There are five significant components found in all tea from the plant camellia sinensis: essential oils, which are the source of tea’s delicious flavor and aroma; polyphenols, which are antioxidants that provide the tea’s brisk flavor and many of its health benefits; phytonutrients, which are small amounts of vitamins, minerals, and amino acids including L-theanine (a very rare molecule that has been found in only three sources including camellia sinensis!) ; enzymes; and methylxanthines, which are a family of alkaloids that include caffeine. Each of these components work differently in the human body and a full description is best left to a medical journal. However, recent research exploring the potential health attributes of tea is leading many scientists to agree that tea, may contribute positively to a healthy lifestyle.
For a more in-depth discussion of Tea and Health Benefits check here.
For a more in-depth discussion of Tea and Caffeine check here.
In China, tea is often brewed using the meditative Gong Fu method. This very formal, ritualized approach to tea preparation dates back to the Ming dynasty (1368-1644 AD). The term "Gong Fu" refers to skill gained through practice - expertise derived not from learning but experience. While the term "Gong Fu" could signify the serious practice of any art form, such as the martial art of related name (Kung Fu), Gong Fu Cha refers to the elaborate preparation of tea using miniature Yixing pots and cups. Yixing teaware is named for the purple clay it is made from, which hails from Yixing in China's Jiangsu province. Everything in Gong Fu service is small and delicate, placing emphasis on the elegance of the tea. Oolongs are the preferred tea in the Gong Fu ritual; they are steeped multiple times to highlight the evolution of taste as the leaves unfurl.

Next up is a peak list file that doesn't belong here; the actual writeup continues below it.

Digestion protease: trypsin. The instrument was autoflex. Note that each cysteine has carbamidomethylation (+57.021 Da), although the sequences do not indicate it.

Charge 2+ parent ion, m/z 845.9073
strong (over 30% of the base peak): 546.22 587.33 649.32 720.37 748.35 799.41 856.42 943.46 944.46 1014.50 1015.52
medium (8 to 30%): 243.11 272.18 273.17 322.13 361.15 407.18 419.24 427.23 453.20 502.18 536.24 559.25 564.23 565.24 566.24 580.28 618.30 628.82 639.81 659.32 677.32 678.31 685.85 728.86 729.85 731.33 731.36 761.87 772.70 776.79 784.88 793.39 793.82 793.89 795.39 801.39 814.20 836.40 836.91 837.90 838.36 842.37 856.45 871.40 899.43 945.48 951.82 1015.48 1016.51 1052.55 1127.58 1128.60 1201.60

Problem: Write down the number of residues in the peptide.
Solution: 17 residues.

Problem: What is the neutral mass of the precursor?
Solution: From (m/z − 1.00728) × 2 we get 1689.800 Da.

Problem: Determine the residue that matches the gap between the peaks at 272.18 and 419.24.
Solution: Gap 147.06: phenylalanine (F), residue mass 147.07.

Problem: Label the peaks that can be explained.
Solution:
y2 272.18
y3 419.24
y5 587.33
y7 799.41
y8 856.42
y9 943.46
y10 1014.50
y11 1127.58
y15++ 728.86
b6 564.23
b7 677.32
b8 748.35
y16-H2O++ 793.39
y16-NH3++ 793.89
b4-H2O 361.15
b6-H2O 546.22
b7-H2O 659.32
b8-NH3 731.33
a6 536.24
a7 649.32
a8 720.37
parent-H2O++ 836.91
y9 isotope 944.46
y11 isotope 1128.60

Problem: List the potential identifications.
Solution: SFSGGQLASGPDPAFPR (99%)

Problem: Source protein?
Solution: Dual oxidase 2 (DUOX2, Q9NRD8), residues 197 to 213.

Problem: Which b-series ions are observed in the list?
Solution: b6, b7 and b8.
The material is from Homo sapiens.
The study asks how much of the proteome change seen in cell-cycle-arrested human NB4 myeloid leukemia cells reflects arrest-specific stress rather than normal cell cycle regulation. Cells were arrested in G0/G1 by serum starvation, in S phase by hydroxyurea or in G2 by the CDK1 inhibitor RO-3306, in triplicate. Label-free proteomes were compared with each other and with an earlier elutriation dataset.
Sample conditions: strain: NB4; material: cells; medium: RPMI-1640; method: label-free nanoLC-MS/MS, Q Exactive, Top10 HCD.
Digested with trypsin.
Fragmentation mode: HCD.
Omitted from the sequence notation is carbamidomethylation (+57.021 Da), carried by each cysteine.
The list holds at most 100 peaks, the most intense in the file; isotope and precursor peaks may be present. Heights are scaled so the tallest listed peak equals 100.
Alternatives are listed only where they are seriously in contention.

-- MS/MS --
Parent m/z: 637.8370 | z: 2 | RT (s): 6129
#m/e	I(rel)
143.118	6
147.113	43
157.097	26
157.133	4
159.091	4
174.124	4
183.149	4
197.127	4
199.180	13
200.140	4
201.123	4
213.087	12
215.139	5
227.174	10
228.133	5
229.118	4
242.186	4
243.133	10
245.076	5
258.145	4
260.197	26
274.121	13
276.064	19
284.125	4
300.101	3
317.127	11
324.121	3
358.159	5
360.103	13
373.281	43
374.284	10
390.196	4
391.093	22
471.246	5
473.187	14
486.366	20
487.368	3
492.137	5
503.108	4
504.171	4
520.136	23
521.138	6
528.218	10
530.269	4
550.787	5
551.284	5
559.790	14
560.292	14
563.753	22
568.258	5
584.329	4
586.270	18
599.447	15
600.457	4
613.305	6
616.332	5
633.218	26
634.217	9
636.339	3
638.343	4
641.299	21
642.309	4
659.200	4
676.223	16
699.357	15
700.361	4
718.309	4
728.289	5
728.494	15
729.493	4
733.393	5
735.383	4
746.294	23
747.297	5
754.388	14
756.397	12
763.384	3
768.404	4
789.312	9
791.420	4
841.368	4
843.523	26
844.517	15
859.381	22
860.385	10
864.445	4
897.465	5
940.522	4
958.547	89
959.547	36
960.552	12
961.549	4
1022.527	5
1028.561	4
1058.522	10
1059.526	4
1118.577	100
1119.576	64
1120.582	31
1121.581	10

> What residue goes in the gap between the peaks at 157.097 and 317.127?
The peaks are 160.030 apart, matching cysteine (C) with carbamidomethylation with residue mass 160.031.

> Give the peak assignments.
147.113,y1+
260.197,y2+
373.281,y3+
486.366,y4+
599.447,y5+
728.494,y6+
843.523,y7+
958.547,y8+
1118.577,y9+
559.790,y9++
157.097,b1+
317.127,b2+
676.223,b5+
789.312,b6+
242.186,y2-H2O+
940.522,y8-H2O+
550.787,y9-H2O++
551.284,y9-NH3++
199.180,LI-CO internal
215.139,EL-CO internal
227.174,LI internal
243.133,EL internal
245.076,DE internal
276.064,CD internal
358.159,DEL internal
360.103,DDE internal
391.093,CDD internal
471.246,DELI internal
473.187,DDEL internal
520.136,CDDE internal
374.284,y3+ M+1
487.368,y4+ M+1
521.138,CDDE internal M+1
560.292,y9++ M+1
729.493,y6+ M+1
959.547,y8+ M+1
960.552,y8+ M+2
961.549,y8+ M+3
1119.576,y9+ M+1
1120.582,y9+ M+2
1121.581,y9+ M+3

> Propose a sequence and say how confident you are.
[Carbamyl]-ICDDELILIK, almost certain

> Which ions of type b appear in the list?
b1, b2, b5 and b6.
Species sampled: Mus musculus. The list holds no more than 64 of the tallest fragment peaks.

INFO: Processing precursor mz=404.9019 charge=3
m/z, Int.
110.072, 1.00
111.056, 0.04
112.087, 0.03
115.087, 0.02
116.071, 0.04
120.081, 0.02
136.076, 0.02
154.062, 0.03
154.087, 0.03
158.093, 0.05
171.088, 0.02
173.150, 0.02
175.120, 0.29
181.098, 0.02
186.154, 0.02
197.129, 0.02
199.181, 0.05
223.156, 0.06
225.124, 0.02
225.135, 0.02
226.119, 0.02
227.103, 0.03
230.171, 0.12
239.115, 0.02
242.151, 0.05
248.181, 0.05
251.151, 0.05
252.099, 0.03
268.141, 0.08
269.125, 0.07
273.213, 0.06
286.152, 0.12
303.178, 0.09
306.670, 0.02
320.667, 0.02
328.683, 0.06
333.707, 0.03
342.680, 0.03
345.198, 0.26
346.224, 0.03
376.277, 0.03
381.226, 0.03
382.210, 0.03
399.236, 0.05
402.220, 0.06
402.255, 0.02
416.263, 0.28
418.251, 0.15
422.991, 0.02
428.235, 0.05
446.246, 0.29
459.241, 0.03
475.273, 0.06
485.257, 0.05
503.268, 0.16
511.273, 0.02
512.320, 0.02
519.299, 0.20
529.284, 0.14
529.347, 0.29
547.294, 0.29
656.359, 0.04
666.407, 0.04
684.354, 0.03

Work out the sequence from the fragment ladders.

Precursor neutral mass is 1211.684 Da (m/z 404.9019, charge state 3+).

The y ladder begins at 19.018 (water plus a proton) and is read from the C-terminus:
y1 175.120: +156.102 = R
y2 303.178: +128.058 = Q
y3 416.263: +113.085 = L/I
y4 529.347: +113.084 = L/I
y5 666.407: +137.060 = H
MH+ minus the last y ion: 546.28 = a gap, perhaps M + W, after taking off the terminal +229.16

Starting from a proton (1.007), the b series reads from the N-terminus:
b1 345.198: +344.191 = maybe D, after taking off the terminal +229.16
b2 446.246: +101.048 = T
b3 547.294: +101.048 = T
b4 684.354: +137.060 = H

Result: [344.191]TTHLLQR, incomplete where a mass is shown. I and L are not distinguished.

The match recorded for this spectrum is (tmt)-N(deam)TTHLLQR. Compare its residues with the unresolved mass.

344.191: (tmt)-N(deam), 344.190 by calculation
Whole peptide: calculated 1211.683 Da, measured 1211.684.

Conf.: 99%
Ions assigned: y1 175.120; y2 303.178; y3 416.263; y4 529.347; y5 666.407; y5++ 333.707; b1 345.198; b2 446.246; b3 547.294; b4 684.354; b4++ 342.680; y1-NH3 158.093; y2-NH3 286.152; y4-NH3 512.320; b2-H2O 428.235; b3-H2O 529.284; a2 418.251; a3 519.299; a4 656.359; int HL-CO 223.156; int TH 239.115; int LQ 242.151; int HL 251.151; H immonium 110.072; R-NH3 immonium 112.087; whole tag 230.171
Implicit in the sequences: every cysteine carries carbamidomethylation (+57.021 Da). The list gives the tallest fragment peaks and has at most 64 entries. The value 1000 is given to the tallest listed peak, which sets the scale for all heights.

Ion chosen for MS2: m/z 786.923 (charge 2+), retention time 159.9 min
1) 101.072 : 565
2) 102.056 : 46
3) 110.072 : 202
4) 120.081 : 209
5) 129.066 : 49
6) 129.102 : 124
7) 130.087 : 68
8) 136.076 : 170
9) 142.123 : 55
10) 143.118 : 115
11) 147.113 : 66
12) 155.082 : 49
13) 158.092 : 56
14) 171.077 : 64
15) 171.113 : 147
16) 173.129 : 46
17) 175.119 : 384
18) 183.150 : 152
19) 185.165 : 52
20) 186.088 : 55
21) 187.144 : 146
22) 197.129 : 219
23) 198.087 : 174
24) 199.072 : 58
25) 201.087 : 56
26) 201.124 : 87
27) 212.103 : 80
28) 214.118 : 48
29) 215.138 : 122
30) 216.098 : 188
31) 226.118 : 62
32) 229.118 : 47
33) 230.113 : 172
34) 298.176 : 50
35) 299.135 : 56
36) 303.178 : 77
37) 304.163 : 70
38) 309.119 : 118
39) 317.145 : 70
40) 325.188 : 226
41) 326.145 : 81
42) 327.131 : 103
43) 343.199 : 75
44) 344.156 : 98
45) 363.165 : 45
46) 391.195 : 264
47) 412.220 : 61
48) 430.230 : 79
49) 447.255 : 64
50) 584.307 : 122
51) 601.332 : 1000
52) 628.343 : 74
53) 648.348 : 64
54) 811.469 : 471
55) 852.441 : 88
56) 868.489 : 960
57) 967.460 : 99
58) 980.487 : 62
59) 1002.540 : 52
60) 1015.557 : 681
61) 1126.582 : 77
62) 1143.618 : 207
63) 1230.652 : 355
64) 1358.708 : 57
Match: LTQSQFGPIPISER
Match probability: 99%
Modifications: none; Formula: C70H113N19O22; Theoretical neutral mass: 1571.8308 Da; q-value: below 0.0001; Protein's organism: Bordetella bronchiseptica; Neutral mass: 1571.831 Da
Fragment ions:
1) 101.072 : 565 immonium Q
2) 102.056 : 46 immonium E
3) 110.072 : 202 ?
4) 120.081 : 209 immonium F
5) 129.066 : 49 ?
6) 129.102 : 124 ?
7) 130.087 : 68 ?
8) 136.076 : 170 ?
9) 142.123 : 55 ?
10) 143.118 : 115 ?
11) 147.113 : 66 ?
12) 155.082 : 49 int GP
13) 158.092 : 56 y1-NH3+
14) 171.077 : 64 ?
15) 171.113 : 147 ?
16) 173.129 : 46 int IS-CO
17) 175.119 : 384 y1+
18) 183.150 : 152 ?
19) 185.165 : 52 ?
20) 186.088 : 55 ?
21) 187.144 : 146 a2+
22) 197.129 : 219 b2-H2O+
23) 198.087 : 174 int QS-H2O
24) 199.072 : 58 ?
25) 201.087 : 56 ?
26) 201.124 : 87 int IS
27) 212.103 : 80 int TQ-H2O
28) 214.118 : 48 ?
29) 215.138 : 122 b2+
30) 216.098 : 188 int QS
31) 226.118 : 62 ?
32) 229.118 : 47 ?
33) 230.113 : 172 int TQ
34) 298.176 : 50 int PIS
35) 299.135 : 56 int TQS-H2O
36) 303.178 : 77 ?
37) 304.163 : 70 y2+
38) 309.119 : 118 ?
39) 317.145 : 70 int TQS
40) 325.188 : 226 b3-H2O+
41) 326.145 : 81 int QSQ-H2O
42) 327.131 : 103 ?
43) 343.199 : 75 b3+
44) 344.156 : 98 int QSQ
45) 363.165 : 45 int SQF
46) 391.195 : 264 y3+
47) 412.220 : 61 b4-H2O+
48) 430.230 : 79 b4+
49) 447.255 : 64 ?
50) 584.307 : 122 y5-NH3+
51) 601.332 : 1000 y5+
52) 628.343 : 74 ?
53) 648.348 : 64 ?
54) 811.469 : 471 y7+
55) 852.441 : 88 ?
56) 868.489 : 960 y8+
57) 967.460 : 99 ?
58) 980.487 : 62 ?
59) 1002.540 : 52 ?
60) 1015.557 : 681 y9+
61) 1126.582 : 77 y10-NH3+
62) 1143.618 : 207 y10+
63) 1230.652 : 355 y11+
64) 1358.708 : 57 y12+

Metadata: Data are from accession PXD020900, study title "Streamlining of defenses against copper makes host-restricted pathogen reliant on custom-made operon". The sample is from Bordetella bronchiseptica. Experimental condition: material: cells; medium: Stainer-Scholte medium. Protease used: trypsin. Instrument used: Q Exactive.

For information on other traditions or to submit your own tea tradition visit our Tea Traditions section.